• (25) Somasundaran, S., Namata, G., Wiebe, J., Getoor, L.: Supervised and unsupervised methods in employing discourse relations for improving opinion polarity classification. In: Proceedings of the 2009 Conference on Empirical Methods in Natural Language Processing: Volume 1-Volume 1, pp. 170–179. Association for Computational Linguistics (2009)
  • (26) Suh, B., Hong, L., Pirolli, P., Chi, E.H.: Want to be retweeted? large scale analytics on factors impacting retweet in twitter network. In: 2010 IEEE second international conference on Social computing (socialcom), pp. 177–184. IEEE (2010)
  • (27) Sundermeyer, M., Schlüter, R., Ney, H.: Lstm neural networks for language modeling. In: Thirteenth Annual Conference of the International Speech Communication Association (2012)
  • (28) Sutskever, I., Vinyals, O., Le, Q.V.: Sequence to sequence learning with neural networks. In: Advances in neural information processing systems, pp. 3104–3112 (2014)
  • (29) Tan, C., Lee, L., Tang, J., Jiang, L., Zhou, M., Li, P.: User-level sentiment analysis incorporating social networks. In: Proceedings of the 17th ACM SIGKDD international conference on Knowledge discovery and data mining, pp. 1397–1405. ACM (2011)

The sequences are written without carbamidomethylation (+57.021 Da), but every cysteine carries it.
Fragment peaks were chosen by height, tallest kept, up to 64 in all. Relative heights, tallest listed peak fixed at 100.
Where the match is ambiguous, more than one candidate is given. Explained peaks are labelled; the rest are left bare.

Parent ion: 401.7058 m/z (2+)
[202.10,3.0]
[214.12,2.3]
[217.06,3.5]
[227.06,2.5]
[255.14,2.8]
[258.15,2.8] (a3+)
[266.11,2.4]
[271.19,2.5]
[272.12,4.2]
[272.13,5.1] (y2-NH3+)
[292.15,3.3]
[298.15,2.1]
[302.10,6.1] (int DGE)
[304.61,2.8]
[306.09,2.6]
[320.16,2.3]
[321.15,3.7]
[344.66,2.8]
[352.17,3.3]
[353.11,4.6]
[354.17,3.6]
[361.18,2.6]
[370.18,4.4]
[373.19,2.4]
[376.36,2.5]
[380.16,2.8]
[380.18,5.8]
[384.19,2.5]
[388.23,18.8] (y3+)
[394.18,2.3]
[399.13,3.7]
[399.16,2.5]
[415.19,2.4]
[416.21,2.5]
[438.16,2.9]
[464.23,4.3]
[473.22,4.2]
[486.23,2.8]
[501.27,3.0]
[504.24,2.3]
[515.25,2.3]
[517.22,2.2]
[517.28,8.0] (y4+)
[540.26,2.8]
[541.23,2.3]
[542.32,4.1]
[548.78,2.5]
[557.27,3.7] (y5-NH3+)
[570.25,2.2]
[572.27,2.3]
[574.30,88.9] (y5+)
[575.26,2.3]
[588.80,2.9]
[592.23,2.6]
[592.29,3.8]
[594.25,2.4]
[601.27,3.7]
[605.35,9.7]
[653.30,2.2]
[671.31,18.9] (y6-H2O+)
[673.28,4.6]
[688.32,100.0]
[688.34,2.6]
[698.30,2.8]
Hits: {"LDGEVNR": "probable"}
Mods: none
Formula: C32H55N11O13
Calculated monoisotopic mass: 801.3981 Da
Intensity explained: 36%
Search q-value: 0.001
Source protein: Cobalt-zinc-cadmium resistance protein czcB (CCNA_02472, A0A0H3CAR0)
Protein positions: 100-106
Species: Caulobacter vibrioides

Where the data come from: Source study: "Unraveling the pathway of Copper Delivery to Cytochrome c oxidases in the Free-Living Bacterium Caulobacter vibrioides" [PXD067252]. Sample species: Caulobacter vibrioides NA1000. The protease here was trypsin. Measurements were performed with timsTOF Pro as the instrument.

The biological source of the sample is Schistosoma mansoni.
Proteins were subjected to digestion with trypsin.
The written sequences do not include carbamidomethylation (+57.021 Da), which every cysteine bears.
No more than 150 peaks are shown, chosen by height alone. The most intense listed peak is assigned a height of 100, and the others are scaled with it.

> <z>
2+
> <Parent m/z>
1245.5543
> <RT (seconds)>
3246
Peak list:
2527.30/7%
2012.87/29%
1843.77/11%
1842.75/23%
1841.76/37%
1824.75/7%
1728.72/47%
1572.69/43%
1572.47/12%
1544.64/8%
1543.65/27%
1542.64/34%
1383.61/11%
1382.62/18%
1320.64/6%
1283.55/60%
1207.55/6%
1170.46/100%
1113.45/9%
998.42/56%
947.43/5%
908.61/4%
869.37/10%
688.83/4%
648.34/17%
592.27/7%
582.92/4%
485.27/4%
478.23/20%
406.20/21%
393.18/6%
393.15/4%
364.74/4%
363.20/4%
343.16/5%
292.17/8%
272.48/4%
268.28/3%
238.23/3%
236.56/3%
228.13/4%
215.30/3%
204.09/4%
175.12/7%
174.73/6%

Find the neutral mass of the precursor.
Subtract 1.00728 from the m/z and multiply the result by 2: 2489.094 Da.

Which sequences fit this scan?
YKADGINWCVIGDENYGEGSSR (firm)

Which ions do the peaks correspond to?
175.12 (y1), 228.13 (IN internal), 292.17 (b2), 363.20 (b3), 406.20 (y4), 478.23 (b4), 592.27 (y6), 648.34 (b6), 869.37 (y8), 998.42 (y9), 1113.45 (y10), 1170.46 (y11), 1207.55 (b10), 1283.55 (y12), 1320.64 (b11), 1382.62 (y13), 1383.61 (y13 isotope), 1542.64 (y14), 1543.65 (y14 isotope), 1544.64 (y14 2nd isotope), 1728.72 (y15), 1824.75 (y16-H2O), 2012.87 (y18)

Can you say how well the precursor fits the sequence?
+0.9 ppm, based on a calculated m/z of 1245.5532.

• (30) Trevithick, P., Clippinger, J.H.: Method and system for characterizing relationships in social networks (2008). US Patent 7,366,759
  • (31) Wang, H., Can, D., Kazemzadeh, A., Bar, F., Narayanan, S.: A system for real-time twitter sentiment analysis of 2012 us presidential election cycle. In: Proceedings of the ACL 2012 System Demonstrations, pp. 115–120. Association for Computational Linguistics (2012)
  • (32) Wang, K.C., Lai, C.M., Wang, T., Wu, S.F.: Bandwagon effect in facebook discussion groups. In: Proceedings of the ASE BigData & SocialInformatics 2015, p. 17. ACM (2015)
  • (33) Wang, Y., Huang, M., Zhao, L., et al.: Attention-based lstm for aspect-level sentiment classification. In: Proceedings of the 2016 Conference on Empirical Methods in Natural Language Processing, pp. 606–615 (2016)
  • (34) Wong, F., Tan, C.W., Sen, S., Chiang, M.: Media, pundits and the us presidential election: Quantifying political leanings from tweets. In: Proceedings of the International Conference on Weblogs and Social Media, pp. 640–649 (2013)
  • (35) Zhang, A.X., Culbertson, B., Paritosh, P.: Characterizing online discussion using coarse discourse sequences. In: Proceedings of the Eleventh International Conference on Web and Social Media. AAAI Press, pp. 1–10 (2017)